In the end, it seems the Rojiblancos made very little from the South American's sale so the club was fortunate, perhaps, that it had a ready-made replacement waiting in the wings in Diego Costa.
By the time it came to Falcao’s sale last summer, many clubs who had eyed up the 27-year-old had simply been priced out of the market by the cost. Monaco, along with Chelsea and Real Madrid, were among only a small number of clubs able to afford the transfer fee that was needed to buy out the entirety of Falcao's economic rights and so expunge the third-party rights which would otherwise have been against French football rules. When the player's salary demands hit 14 million euros a year, however, Monaco became the striker's sole suitor, partly due to the tax advantages of the team's homeland.
Whatever the arguments, former Colombia national team boss Francisco Maturana believes Falcao was worth the investment.
"Falcao is a potential candidate for the Ballon d’Or," Maturana told Goal. "From when he was at Porto and Atletico, and now at Monaco, everything he does is top-level quality. I worked with him when he was in the Colombian youth teams and you could see then he had great talent.
"It was his decision to leave Atletico for Monaco. They’re personal decisions you have to respect. Monaco paid that money because they considered he was worth that figure and they could afford to do it. I’m sure he can do himself and his country proud there and I’ve no doubt he can be successful wherever he goes and is already justifying the investment made in him.”
|WHAT IS THIRD-PARTY OWNERSHIP?
Yet the perils of third-party ownership have been also highlighted by many leading footballing figures. Only recently, Lazio president Claudio Lotito was the latest to question such investments when the Biancocelesti's attempts to sign Felipe Anderson from Santos were stalled by Doyen's 50 percent stake in the Brazilian.
Lotito told to Radio Radio: "We won't be conditioned by an attitude of extortion.
"The guy wants to come to Lazio, the clubs agree, but whoever has a percentage of his ownership is using it as a form of blackmail and I don't agree."
Perhaps ‘extortion’ and ‘blackmail’ was an extreme description, but it was clear that when Lotito eventually signed up Anderson he remained far from happy with how the operation had been administered.
One influential player agent with regular experience of the South American market, who asked to remain anonymous, explained to Goal that agents will often own the final say in third-party situations.
"No two cases are ever really the same and it is not always the controlling share that decides what happens. When the initial financing for the player occurs, there can often be pre-agreed stipulations as to who makes the football decisions.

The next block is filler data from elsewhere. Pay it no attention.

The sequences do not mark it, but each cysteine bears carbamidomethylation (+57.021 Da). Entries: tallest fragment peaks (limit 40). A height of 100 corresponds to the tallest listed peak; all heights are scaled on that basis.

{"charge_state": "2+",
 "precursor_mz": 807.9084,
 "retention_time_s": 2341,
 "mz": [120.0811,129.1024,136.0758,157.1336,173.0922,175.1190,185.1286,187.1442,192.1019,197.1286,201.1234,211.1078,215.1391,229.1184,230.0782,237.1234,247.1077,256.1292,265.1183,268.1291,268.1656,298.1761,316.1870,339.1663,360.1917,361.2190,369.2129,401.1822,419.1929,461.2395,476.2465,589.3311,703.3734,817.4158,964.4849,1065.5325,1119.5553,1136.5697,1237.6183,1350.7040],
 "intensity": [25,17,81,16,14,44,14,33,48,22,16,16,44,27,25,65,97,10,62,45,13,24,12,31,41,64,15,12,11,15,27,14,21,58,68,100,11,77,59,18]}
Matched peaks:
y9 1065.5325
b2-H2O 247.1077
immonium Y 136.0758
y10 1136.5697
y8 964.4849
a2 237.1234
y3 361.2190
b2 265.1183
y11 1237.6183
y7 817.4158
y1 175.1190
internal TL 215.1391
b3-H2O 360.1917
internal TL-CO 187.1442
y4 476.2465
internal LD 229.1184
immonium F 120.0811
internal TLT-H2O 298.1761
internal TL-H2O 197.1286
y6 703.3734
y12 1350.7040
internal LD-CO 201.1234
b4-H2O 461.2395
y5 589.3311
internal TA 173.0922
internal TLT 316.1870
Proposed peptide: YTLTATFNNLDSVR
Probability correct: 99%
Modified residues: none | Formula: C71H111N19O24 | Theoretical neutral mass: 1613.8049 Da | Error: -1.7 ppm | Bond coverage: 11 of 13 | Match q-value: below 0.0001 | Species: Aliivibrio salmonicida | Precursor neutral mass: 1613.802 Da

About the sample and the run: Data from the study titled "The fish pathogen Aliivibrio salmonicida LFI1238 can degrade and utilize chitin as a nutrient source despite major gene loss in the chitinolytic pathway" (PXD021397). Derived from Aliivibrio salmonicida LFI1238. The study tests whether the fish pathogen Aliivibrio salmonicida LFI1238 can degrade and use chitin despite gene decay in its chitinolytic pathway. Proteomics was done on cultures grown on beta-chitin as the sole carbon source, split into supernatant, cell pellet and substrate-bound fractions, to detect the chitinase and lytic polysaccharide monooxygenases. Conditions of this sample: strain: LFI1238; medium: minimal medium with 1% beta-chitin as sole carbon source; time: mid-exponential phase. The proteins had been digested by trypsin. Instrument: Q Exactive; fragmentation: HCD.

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"But in any business, he who has the balance of power makes the decisions. Often, the controlling party will have no football background, being from another field of business, and they will often rely on advisors to ensure their investments grow."
This dictation of a player's career by non-footballing decision-makers is a clear concern to football's governors. But while UEFA’s general secretary Gianni Infantino recently called upon FIFA to outlaw the practice, the world game’s governing body has so far been unable to come to a conclusion over the fairest way to bring an end to the trading pattern.
"This would be unacceptable in society and has no place in football," Infantino told UEFA's official website in lobbying FIFA.
"Footballers [like everyone else] should have the right to determine their own future. Clubs should not rely on third-party investors to acquire players that they cannot afford in the first place.
"In the long term, this is not good for the club or the player."
FIFA has since told Goal that the issue of banning the practice worldwide is being thoroughly investigated following the realization that present rules put in place, while outlawing influence on clubs from third parties, do not address the problem of investment companies owning players’ rights.
"The question of third-party ownership of players’ economic rights is a matter which is currently being discussed at various levels of the international football community,” a FIFA spokesperson told us. "FIFA’s approach to this matter has been to prohibit third-party influence on clubs, whereby no third party has the right to influence the club's choices in employment and transfer-related matters.
"At the same time, considering that there are currently different regulatory approaches in place in many of FIFA’s member associations, FIFA has mandated research in order to map the various regulatory approaches. The results of this research will feed into the discussions within FIFA’s competent bodies at upcoming meetings."
But the vast network of companies involved in a wide range of players, particularly in South America, means that FIFA will need to tread carefully in how it deals with its attempts to abolish the increasingly influential practice.
In the meantime, there may be more Falcao situations, with players being directed to certain clubs not by their hearts or heads, but by their minders.